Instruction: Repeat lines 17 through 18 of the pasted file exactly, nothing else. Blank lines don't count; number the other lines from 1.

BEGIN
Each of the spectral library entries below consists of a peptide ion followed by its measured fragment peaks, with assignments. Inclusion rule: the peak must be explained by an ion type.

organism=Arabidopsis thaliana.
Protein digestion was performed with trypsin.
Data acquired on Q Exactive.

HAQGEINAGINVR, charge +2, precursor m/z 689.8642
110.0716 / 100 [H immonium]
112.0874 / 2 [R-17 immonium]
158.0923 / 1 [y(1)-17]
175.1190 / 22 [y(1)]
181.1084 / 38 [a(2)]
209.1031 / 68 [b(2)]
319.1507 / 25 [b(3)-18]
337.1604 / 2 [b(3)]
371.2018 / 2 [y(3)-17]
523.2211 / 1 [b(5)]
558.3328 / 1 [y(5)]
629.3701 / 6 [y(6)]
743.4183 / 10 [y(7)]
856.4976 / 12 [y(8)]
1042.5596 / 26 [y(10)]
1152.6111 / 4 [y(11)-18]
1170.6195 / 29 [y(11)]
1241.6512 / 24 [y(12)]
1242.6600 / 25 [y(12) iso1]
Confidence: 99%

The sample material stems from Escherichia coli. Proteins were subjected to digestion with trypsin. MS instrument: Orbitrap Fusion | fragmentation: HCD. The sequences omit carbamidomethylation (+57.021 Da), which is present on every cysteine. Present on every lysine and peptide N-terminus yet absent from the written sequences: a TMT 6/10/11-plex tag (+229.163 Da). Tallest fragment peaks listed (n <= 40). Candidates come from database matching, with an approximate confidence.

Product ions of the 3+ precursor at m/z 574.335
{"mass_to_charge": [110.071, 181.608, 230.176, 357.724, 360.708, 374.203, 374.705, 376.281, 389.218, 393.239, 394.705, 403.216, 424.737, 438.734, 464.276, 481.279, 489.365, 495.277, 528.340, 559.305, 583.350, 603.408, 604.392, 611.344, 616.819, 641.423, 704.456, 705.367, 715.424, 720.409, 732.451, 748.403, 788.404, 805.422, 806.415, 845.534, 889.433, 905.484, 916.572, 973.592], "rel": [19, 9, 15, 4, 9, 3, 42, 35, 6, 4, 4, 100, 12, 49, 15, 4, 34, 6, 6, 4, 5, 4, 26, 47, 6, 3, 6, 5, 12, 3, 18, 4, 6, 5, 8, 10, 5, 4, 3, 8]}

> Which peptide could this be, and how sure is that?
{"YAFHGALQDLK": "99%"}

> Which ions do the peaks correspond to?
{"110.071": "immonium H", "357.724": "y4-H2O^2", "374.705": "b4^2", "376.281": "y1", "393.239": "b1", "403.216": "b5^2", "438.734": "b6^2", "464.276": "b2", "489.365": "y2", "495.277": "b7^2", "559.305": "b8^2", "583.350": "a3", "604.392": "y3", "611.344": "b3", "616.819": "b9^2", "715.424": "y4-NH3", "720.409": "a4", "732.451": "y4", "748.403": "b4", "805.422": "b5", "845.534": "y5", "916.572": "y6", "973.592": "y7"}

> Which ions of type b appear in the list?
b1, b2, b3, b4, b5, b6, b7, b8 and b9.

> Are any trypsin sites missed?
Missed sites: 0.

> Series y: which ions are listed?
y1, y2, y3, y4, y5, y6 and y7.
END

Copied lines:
629.3701 / 6 [y(6)]
743.4183 / 10 [y(7)]